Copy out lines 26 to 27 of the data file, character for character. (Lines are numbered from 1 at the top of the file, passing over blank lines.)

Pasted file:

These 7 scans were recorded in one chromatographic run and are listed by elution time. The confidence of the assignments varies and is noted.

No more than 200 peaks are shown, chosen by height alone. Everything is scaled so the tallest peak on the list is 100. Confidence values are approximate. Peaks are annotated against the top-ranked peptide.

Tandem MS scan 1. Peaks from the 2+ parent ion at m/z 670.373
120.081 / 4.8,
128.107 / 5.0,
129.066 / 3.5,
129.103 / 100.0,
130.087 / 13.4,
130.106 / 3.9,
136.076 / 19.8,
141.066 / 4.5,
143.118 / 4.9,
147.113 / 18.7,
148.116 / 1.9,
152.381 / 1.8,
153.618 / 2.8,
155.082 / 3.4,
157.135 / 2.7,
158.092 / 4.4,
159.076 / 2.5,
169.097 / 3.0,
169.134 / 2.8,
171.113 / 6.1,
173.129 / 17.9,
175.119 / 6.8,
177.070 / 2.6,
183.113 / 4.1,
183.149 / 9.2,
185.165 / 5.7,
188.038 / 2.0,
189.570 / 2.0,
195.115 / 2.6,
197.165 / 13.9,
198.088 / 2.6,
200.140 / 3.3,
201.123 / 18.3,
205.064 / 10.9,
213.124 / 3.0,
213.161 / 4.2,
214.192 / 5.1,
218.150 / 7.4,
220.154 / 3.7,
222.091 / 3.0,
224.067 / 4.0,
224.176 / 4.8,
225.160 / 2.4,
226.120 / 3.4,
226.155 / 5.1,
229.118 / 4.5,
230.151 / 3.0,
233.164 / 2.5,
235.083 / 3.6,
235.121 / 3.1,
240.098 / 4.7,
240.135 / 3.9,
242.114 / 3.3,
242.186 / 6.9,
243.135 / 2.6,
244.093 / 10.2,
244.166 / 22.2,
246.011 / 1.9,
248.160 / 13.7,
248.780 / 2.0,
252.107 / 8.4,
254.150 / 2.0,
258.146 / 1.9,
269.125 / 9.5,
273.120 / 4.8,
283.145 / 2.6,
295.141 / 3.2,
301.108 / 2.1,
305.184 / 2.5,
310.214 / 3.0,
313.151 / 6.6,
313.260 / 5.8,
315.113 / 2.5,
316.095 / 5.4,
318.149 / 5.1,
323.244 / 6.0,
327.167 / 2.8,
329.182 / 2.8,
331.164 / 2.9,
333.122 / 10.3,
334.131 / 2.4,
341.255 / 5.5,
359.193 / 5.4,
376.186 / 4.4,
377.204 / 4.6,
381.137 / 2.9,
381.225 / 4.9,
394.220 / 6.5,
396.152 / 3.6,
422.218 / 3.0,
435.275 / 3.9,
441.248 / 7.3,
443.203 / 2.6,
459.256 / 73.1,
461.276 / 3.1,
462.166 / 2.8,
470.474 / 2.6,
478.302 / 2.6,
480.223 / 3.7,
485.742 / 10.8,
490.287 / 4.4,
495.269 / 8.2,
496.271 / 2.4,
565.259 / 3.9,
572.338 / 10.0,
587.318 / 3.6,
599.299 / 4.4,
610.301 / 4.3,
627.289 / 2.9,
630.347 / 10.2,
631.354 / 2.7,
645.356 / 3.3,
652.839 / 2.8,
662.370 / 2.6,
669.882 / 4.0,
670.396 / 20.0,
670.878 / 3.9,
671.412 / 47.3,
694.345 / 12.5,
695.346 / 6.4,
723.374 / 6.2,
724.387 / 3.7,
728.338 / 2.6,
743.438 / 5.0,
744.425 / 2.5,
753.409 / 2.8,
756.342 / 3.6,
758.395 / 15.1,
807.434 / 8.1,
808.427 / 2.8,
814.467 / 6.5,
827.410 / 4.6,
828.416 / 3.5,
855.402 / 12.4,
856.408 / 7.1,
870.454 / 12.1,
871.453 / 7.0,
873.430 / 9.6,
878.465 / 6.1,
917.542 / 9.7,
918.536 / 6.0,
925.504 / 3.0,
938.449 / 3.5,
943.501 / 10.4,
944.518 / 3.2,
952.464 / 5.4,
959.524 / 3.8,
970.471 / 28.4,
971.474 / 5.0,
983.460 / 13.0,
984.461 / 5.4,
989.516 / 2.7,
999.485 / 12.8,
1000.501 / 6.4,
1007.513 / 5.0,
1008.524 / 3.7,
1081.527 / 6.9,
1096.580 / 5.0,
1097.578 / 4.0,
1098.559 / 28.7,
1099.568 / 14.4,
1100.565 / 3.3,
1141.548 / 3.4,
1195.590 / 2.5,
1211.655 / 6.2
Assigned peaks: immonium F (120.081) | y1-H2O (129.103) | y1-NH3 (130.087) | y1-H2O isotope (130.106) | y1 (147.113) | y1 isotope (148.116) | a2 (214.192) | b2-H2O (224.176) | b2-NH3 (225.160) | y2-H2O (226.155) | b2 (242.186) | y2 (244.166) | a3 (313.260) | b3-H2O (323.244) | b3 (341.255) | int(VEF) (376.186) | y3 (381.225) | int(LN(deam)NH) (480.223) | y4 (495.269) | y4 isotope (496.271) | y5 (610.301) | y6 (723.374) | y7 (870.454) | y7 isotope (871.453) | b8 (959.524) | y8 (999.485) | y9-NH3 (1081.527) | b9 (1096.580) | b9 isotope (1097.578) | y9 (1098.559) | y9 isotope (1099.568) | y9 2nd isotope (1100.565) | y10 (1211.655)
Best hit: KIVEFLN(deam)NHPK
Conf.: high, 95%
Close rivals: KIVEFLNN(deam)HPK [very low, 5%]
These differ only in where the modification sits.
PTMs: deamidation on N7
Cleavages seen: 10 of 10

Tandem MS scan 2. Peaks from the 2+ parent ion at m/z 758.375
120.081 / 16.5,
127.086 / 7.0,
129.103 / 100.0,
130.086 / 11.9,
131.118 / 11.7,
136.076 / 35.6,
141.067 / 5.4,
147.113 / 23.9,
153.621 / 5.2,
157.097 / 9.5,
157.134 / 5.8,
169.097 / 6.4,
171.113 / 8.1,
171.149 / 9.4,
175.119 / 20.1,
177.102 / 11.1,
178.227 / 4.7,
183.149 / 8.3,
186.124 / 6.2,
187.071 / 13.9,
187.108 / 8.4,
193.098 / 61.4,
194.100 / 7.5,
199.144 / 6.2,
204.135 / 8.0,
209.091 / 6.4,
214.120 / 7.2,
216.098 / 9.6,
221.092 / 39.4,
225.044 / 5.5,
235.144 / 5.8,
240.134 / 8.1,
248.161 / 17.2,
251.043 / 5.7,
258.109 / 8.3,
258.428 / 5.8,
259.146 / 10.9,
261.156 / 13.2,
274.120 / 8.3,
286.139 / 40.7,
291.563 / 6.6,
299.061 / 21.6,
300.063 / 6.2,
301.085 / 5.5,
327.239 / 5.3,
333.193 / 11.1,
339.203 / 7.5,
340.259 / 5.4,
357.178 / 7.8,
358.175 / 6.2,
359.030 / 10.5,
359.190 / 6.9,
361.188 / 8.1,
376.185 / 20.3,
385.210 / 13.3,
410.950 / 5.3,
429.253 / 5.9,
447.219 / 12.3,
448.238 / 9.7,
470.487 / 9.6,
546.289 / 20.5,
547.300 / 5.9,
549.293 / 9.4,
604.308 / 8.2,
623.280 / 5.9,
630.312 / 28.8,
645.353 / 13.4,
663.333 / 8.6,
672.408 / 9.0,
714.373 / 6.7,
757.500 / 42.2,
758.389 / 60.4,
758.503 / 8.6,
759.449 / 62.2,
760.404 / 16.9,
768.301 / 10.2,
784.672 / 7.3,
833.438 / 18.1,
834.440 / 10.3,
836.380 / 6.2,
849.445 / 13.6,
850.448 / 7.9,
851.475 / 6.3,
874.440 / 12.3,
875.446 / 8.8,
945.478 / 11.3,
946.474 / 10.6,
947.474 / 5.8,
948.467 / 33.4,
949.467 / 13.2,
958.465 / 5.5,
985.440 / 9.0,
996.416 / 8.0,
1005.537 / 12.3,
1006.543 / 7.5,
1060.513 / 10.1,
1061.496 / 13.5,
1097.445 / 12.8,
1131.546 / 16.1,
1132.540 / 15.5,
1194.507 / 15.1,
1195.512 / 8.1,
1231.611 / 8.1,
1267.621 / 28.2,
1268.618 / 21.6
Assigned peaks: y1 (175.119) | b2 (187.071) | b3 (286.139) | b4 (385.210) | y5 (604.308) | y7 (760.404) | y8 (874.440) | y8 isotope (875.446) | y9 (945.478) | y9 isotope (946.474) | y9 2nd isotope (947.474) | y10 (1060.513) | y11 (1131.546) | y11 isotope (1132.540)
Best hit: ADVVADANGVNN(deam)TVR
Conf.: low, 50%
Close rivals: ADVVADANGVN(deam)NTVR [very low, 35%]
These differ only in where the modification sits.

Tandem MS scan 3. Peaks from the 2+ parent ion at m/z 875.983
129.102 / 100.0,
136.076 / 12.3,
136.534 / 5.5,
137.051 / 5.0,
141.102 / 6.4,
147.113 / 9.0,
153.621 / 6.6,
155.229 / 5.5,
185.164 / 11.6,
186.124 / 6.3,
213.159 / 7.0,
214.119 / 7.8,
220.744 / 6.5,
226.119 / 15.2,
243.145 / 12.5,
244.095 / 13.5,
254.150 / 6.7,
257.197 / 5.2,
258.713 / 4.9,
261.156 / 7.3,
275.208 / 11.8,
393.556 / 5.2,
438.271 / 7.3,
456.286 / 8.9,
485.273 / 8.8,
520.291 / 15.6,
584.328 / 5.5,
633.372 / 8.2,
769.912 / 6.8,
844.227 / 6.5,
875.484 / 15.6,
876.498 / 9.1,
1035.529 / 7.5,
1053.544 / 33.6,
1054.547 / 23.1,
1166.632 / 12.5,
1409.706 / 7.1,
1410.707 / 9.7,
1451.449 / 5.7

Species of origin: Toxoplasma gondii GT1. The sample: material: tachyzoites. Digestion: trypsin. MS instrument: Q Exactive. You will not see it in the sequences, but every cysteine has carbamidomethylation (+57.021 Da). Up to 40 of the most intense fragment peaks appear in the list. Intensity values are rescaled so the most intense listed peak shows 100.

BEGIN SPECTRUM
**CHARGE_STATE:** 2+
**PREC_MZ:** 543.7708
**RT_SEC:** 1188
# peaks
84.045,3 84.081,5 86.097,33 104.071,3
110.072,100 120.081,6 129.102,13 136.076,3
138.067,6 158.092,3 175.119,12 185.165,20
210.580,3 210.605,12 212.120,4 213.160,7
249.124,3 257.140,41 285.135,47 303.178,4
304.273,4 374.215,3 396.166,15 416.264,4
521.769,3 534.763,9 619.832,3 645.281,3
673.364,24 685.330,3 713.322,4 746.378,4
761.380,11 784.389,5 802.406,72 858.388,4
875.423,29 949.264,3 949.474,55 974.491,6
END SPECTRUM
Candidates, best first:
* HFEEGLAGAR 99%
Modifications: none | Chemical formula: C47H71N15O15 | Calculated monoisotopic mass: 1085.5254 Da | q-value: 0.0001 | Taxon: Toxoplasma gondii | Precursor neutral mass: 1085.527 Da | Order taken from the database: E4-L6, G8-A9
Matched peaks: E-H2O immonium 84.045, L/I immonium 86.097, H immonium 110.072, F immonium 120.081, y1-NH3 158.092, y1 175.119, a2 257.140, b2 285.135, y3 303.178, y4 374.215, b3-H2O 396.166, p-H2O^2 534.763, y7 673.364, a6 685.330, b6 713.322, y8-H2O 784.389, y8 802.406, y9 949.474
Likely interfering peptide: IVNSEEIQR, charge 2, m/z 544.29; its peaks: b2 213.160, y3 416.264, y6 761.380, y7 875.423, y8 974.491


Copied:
177.070 / 2.6,
183.113 / 4.1,